“You’re our guests, so we’re going to feed you whether you’re hungry or not. That’s our way.” Lekea Borena places a bowl of steaming butter porridge on the table. It’s our first taste of local Oromian hospitality, and it’s delicious. It’s also deceptively spicy, especially for a 7am breakfast. My face turns red. “You like the peppers?” she grins.
The peppers used to be grown on Lekea’s small plot of farmland – along with peas, lentils and more. But now she has to buy them in the market, trucked in from hundreds of miles away. “Nobody here grows them anymore,” she says. Her children eagerly gulp down another bowl, but these days it is a rare and expensive treat, saved for visitors and special occasions.
Out in the fields later that morning, Lekea explains why: “There is not enough rain.”
“I remember misty mornings, with the sky full of clouds. Even ten years ago there would be regular rainfall six months of the year. This year we had only two and a half. We’ve had to reduce what we grow. No more peppers or vegetables – now it’s just the basics like corn and sorghum.”
Even for these staple crops there is much less to harvest. “We used to harvest enough corn to fill 22 sacks,” says Lekea, each sack weighing about 70kgs. “We were self sufficient – we ate what we needed and sold the rest. But in recent years, we average less than six sacks. It’s nowhere near enough.”
Around three quarters of adults in Oromia rely on farming to make a living. Across the region, farmers tell of similar struggles as the climate gradually changes and the rainy seasons become infrequent and unpredictable.
“I was desperately poor the year my cattle died. But the year after that there were good rains again and we managed. In those days there were lots of good years mixed with an occasional bad year. We had time to recover between the droughts. Nowadays the bad years have become normal.”
Lekea’s family have tried to adapt to the lack of rain. Instead of normal peas they plant Grass Peas, which need much less water and can withstand extreme drought. The problem is that if you eat too much of them they can sometimes cause paralysis and damage bones, especially in young children. “It’s a big worry for me,” says Lekea, a 50-year-old mother of nine children. “But the alternative is for us to go hungry.”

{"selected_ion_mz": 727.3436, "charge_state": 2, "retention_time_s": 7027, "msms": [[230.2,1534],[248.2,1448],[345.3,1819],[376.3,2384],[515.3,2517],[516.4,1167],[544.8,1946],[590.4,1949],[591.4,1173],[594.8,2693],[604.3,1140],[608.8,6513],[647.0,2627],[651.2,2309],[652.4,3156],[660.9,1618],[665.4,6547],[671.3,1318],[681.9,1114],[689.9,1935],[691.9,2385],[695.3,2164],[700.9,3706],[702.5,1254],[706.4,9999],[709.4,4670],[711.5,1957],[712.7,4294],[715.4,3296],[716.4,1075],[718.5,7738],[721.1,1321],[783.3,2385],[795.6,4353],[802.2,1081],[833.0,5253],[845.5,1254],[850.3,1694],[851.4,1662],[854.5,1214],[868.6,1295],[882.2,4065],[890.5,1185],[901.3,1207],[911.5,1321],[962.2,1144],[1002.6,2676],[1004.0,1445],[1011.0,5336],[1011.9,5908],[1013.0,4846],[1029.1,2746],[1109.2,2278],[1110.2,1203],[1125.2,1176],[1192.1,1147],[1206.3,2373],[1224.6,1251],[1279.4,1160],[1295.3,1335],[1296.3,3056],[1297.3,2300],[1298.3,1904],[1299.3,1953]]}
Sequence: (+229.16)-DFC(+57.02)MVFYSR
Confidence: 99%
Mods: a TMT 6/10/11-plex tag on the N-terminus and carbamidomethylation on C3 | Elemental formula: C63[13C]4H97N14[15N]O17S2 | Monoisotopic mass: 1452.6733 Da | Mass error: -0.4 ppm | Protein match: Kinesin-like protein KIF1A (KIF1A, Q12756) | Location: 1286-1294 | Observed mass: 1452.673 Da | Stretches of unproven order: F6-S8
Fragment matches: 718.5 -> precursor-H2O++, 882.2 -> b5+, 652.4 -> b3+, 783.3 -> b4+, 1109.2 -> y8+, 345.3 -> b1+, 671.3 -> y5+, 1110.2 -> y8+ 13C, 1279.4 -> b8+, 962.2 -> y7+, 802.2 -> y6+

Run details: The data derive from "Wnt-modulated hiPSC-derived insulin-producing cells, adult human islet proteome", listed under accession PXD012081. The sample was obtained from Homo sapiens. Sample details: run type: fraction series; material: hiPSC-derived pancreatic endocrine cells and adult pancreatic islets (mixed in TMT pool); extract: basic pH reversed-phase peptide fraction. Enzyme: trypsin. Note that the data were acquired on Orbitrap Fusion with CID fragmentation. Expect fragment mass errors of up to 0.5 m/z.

The traditional white sorghum has also been replaced by red sorghum, which grows faster so is more suited to the short rain periods. But the children complain that the red variety is lower quality and can cause constipation.
Lekea’s husband, 60-year-old Dechassa Boset, has been a farmer since he was 16. Now he often goes away to search for alternative work. “Farming is all I know, but when the seasons get drier, all my hopes dry up. I’m a father and it destroys me when I fail to feed my children.”
There are not many other options for him. He tried labouring on a construction site, but the employers preferred younger men. He’s got a job as a school security guard but it pays a pittance, around $8 a month. Lekea herself started brewing homemade beer, but the rising costs of ingredients and transport left hardly any profit.
The next morning, as the sun rises high in the sky, we walk with Lekea to a nearby hilltop for the area’s first climate hearing, where local farmers have the chance to share their stories with politicians and the media.
A huge crowd has gathered – several thousand people of all ages have come by foot or truck from all over the district. Children climb trees, hanging precariously from branches to get a better view. Banners proclaim the right to water and blame pollution for bringing global warming to Oromia. Traditional singers and dancers tell stories of glorious past harvests.
Lekea is due to address the crowd and she’s nervous and excited. It’s the first time she’s spoken to such a big audience.
“I want to tell them that farmers here can thrive if we have support. We don’t want to rely on aid, but we need governments to help us have access to water, to make up for the lack of rain.”
She places much of the blame for the changing climate on deforestation and disregard for the environment: “There used to be big forests here but people cut them down to get charcoal to sell in the markets. People are poor and really desperate – there are no trees anymore so now they even dig into the ground and take the roots.”
It’s a tragic circle, she says: Poor harvests and no jobs mean people cut down trees. Fewer trees mean less rain.
Others say that Oromia’s farmers are paying the price of the industrialised world’s carbon emissions. 18-year-old student Zakaryas Tefera took a day off school to attend the hearing with his friends.
“It is important that we came today. What you see happening here is because of global climate change and the actions of the big countries like USA, China and Europe. Today is our chance to ask them to change their ways – it’s the people here who are facing the consequences.”
All photos by Aubrey Wade. Listen to the audio slideshow below: